Quantum -computing startup IonQ Inc. plans to merge with blank-check firm dMY Technology Group Inc. III, which would make it the first publicly traded company specifically focused on commercializing quantum-computing hardware and software.
College Park, Md.-based IonQ on Monday said it intends to file paperwork in about a week with the Securities and Exchange Commission to go public on the New York Stock Exchange through a special-purpose acquisition company deal valuing the combined entity at about $2 billion. The deal will need approval from the SEC and SPAC shareholders.
“It is kind of a groundbreaking moment in history,” said Peter Chapman, chief executive of IonQ and formerly director of engineering for Amazon. com Inc.’s Amazon Prime business.
IonQ is competing against several companies, such as International Business Machines Corp. , Microsoft Corp. , Alphabet Inc.’s Google and D-Wave Systems Inc., trying to commercialize quantum computing using various technological approaches. No scalable, commercial-grade quantum computer has been built yet.
“The race for quantum computing is real,” said Matthew Brisse, research vice president at tech research firm Gartner Inc. “We’re seeing quantum [computing] come out of the labs and get into the digital economy.”
By 2023, 20% of global organizations, including governments and companies, are expected to budget for quantum-computing projects, up from less than 1% in 2018, according to Gartner.
SPACs are an increasingly popular source of financing for companies, including those with little to no revenue looking to go public. Since the start of last year, investors have poured more than $130 billion into SPACs, The Wall Street Journal reported Feb. 26.
If the deal goes through, IonQ will have raised $734 million in funding since its founding in 2015, including $300 million through its planned merger with dMY Technology III and another $350 million in private investment funding from Hyundai Motor Co. ; Breakthrough Energy Ventures, an investment organization led by Bill Gates and focused on mitigating the effects of climate change; and others. The company also has raised $84 million in venture-capital funding.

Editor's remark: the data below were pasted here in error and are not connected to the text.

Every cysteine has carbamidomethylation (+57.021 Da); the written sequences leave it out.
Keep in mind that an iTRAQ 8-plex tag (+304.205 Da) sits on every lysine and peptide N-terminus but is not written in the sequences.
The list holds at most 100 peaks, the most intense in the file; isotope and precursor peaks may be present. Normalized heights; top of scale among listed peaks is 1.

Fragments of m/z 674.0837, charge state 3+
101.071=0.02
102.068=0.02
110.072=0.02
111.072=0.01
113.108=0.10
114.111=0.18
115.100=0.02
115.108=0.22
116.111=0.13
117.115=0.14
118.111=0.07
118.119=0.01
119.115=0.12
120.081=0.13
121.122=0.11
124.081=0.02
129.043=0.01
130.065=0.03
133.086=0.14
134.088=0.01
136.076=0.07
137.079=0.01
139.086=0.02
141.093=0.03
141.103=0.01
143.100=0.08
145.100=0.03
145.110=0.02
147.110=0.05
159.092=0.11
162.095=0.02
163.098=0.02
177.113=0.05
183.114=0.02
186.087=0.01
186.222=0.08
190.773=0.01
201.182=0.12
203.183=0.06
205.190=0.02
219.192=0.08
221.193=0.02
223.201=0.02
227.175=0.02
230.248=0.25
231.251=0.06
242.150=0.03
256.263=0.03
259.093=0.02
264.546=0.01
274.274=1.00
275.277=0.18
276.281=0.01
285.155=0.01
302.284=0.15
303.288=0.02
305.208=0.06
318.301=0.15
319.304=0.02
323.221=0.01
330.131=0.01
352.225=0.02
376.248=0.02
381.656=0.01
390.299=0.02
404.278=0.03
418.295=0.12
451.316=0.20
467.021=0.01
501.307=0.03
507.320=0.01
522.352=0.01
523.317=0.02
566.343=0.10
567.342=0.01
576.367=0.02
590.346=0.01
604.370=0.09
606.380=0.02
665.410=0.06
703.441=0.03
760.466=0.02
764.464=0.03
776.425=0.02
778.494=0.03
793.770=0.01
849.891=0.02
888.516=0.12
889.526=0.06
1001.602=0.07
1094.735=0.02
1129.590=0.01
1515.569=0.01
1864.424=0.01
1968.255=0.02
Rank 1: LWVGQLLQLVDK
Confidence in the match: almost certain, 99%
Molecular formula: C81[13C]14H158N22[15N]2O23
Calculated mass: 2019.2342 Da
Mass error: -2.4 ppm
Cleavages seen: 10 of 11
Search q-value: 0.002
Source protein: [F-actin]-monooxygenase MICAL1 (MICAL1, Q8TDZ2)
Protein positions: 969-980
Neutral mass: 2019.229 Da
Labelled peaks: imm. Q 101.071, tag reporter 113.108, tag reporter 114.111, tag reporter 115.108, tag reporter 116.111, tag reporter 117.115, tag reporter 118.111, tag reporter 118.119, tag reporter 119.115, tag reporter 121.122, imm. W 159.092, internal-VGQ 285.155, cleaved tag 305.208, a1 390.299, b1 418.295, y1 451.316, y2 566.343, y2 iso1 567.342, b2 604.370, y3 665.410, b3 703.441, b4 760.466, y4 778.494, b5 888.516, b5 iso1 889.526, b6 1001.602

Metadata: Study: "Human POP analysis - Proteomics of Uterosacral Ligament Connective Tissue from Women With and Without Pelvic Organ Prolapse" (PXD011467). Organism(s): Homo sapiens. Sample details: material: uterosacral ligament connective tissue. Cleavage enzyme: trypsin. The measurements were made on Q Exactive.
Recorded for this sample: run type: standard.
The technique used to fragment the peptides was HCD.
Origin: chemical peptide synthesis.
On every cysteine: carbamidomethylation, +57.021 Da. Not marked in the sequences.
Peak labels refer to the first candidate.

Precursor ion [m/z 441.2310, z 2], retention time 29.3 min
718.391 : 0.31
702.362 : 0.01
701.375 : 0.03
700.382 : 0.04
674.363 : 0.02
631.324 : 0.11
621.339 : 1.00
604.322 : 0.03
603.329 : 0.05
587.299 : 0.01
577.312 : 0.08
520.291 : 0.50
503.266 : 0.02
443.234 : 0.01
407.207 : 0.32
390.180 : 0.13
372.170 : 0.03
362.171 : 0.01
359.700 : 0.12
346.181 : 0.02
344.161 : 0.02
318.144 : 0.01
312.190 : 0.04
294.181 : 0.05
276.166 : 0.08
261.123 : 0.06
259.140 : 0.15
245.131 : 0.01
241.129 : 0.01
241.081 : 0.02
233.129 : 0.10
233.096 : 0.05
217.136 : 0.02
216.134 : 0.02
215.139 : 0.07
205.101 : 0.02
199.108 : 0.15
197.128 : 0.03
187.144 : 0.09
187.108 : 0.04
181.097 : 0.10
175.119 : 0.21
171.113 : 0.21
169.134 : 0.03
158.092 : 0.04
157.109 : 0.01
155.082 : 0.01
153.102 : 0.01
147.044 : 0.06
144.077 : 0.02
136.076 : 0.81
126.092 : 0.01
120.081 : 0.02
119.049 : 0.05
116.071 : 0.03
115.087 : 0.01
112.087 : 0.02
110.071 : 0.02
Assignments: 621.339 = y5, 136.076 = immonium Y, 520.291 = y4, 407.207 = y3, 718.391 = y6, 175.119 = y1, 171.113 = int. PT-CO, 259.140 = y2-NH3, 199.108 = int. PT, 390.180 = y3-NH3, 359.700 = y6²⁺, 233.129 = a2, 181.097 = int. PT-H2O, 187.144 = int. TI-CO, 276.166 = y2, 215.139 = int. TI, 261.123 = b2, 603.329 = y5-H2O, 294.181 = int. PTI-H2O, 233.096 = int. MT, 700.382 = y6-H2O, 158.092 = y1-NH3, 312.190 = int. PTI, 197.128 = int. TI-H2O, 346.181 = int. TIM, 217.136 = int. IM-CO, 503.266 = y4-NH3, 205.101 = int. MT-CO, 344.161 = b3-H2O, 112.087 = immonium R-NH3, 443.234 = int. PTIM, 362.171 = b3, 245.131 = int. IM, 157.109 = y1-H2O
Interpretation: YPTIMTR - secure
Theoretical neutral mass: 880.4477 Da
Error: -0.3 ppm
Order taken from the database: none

Quantum computers aim to harness the power of quantum physics to sort through a vast number of possibilities within a fraction of a second to come up with a probable solution. The technology could speed up calculations related to finance, drug and materials discovery, artificial intelligence and others, and crack many of the defenses used to secure the internet.
The money raised from the transaction will be used to help IonQ manufacture a quantum-computing machine that works at room temperature and is about the size of an Xbox videogame console, Mr. Chapman said. That would be significantly smaller than early-stage machines on the market today, without requiring the supercooling necessary to achieve quantum mechanical effects.
IonQ expects the device to be completed in 2023.
IonQ’s technological approach involves commercializing university lab research on trapped ions, which naturally exhibit the quantum mechanical effects needed for the machines to work, Mr. Chapman said.
The company has given about 20 million software developers access to its current early-stage quantum-computing device through partnerships with cloud-computing service providers Amazon Web Services and Microsoft. It expects to generate more than $1 million in revenue this year, Mr. Chapman said.
He called it a no-brainer to work with IonQ, in part because of the talent the company has been able to attract.
IonQ, which has about 60 employees, recently hired Dave Bacon as vice president of software. He formerly led Google’s quantum-computing software team.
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